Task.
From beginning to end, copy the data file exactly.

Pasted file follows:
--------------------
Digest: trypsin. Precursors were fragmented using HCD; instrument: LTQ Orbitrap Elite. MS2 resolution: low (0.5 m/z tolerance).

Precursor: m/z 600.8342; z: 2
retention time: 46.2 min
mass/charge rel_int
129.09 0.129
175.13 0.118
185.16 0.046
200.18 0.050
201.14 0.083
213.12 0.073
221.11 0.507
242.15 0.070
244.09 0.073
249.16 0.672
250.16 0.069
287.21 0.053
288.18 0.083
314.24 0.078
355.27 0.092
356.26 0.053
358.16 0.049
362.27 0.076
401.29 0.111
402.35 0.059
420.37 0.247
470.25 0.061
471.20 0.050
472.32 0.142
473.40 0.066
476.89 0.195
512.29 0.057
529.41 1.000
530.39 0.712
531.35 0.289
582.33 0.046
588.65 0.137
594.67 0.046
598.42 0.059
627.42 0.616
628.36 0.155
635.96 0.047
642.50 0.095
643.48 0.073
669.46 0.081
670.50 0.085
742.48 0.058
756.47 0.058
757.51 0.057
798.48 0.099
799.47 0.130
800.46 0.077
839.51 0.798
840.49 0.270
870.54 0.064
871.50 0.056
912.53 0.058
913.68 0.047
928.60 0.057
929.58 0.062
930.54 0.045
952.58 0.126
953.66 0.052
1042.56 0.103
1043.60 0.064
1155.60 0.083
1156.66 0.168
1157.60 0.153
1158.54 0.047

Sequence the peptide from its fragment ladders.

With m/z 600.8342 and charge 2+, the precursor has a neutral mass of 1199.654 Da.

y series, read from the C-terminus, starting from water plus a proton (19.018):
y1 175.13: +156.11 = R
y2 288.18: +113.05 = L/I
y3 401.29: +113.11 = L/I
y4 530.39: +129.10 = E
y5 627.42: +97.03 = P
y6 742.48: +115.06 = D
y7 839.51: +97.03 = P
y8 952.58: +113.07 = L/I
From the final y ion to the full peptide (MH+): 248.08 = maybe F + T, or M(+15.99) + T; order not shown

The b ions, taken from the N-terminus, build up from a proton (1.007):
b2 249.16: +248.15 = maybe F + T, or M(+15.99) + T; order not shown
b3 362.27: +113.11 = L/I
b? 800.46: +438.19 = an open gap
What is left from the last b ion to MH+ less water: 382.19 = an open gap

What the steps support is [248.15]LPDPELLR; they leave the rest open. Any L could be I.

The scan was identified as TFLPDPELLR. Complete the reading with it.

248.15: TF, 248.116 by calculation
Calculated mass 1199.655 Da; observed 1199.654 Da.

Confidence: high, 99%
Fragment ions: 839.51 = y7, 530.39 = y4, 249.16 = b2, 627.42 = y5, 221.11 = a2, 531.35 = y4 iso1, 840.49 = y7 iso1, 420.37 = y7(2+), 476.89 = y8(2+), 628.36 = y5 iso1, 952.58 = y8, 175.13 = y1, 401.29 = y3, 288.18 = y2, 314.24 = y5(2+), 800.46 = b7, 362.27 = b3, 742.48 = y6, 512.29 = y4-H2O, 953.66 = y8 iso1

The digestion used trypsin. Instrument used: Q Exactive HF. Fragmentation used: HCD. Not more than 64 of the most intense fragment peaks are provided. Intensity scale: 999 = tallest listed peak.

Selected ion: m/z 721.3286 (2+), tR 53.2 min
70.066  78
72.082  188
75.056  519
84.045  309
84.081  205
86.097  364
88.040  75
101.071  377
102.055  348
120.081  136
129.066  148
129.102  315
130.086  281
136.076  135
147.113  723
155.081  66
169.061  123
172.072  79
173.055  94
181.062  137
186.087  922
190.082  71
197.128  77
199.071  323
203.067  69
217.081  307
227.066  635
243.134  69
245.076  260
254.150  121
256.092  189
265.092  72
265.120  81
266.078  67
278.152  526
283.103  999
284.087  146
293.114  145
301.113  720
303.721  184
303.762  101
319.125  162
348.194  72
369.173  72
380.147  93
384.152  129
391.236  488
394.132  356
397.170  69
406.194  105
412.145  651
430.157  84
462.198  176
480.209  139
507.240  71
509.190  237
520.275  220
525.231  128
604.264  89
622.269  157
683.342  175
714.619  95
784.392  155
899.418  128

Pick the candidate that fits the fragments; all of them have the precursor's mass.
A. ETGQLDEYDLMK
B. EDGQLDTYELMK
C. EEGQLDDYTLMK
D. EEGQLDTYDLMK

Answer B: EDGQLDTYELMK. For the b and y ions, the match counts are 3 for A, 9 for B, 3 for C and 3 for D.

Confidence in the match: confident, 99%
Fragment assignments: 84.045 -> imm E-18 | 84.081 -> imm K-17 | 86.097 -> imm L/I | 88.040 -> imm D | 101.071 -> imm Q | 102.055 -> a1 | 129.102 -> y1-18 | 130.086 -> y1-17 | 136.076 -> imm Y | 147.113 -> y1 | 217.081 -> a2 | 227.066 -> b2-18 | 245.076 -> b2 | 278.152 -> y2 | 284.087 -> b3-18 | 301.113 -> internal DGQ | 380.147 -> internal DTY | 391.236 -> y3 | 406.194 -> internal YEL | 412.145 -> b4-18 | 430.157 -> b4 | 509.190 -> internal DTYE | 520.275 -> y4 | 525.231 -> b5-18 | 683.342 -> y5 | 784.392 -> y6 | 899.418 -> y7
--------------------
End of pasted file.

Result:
Digest: trypsin. Precursors were fragmented using HCD; instrument: LTQ Orbitrap Elite. MS2 resolution: low (0.5 m/z tolerance).

Precursor: m/z 600.8342; z: 2
retention time: 46.2 min
mass/charge rel_int
129.09 0.129
175.13 0.118
185.16 0.046
200.18 0.050
201.14 0.083
213.12 0.073
221.11 0.507
242.15 0.070
244.09 0.073
249.16 0.672
250.16 0.069
287.21 0.053
288.18 0.083
314.24 0.078
355.27 0.092
356.26 0.053
358.16 0.049
362.27 0.076
401.29 0.111
402.35 0.059
420.37 0.247
470.25 0.061
471.20 0.050
472.32 0.142
473.40 0.066
476.89 0.195
512.29 0.057
529.41 1.000
530.39 0.712
531.35 0.289
582.33 0.046
588.65 0.137
594.67 0.046
598.42 0.059
627.42 0.616
628.36 0.155
635.96 0.047
642.50 0.095
643.48 0.073
669.46 0.081
670.50 0.085
742.48 0.058
756.47 0.058
757.51 0.057
798.48 0.099
799.47 0.130
800.46 0.077
839.51 0.798
840.49 0.270
870.54 0.064
871.50 0.056
912.53 0.058
913.68 0.047
928.60 0.057
929.58 0.062
930.54 0.045
952.58 0.126
953.66 0.052
1042.56 0.103
1043.60 0.064
1155.60 0.083
1156.66 0.168
1157.60 0.153
1158.54 0.047

Sequence the peptide from its fragment ladders.

With m/z 600.8342 and charge 2+, the precursor has a neutral mass of 1199.654 Da.

y series, read from the C-terminus, starting from water plus a proton (19.018):
y1 175.13: +156.11 = R
y2 288.18: +113.05 = L/I
y3 401.29: +113.11 = L/I
y4 530.39: +129.10 = E
y5 627.42: +97.03 = P
y6 742.48: +115.06 = D
y7 839.51: +97.03 = P
y8 952.58: +113.07 = L/I
From the final y ion to the full peptide (MH+): 248.08 = maybe F + T, or M(+15.99) + T; order not shown

The b ions, taken from the N-terminus, build up from a proton (1.007):
b2 249.16: +248.15 = maybe F + T, or M(+15.99) + T; order not shown
b3 362.27: +113.11 = L/I
b? 800.46: +438.19 = an open gap
What is left from the last b ion to MH+ less water: 382.19 = an open gap

What the steps support is [248.15]LPDPELLR; they leave the rest open. Any L could be I.

The scan was identified as TFLPDPELLR. Complete the reading with it.

248.15: TF, 248.116 by calculation
Calculated mass 1199.655 Da; observed 1199.654 Da.

Confidence: high, 99%
Fragment ions: 839.51 = y7, 530.39 = y4, 249.16 = b2, 627.42 = y5, 221.11 = a2, 531.35 = y4 iso1, 840.49 = y7 iso1, 420.37 = y7(2+), 476.89 = y8(2+), 628.36 = y5 iso1, 952.58 = y8, 175.13 = y1, 401.29 = y3, 288.18 = y2, 314.24 = y5(2+), 800.46 = b7, 362.27 = b3, 742.48 = y6, 512.29 = y4-H2O, 953.66 = y8 iso1

The digestion used trypsin. Instrument used: Q Exactive HF. Fragmentation used: HCD. Not more than 64 of the most intense fragment peaks are provided. Intensity scale: 999 = tallest listed peak.

Selected ion: m/z 721.3286 (2+), tR 53.2 min
70.066  78
72.082  188
75.056  519
84.045  309
84.081  205
86.097  364
88.040  75
101.071  377
102.055  348
120.081  136
129.066  148
129.102  315
130.086  281
136.076  135
147.113  723
155.081  66
169.061  123
172.072  79
173.055  94
181.062  137
186.087  922
190.082  71
197.128  77
199.071  323
203.067  69
217.081  307
227.066  635
243.134  69
245.076  260
254.150  121
256.092  189
265.092  72
265.120  81
266.078  67
278.152  526
283.103  999
284.087  146
293.114  145
301.113  720
303.721  184
303.762  101
319.125  162
348.194  72
369.173  72
380.147  93
384.152  129
391.236  488
394.132  356
397.170  69
406.194  105
412.145  651
430.157  84
462.198  176
480.209  139
507.240  71
509.190  237
520.275  220
525.231  128
604.264  89
622.269  157
683.342  175
714.619  95
784.392  155
899.418  128

Pick the candidate that fits the fragments; all of them have the precursor's mass.
A. ETGQLDEYDLMK
B. EDGQLDTYELMK
C. EEGQLDDYTLMK
D. EEGQLDTYDLMK

Answer B: EDGQLDTYELMK. For the b and y ions, the match counts are 3 for A, 9 for B, 3 for C and 3 for D.

Confidence in the match: confident, 99%
Fragment assignments: 84.045 -> imm E-18 | 84.081 -> imm K-17 | 86.097 -> imm L/I | 88.040 -> imm D | 101.071 -> imm Q | 102.055 -> a1 | 129.102 -> y1-18 | 130.086 -> y1-17 | 136.076 -> imm Y | 147.113 -> y1 | 217.081 -> a2 | 227.066 -> b2-18 | 245.076 -> b2 | 278.152 -> y2 | 284.087 -> b3-18 | 301.113 -> internal DGQ | 380.147 -> internal DTY | 391.236 -> y3 | 406.194 -> internal YEL | 412.145 -> b4-18 | 430.157 -> b4 | 509.190 -> internal DTYE | 520.275 -> y4 | 525.231 -> b5-18 | 683.342 -> y5 | 784.392 -> y6 | 899.418 -> y7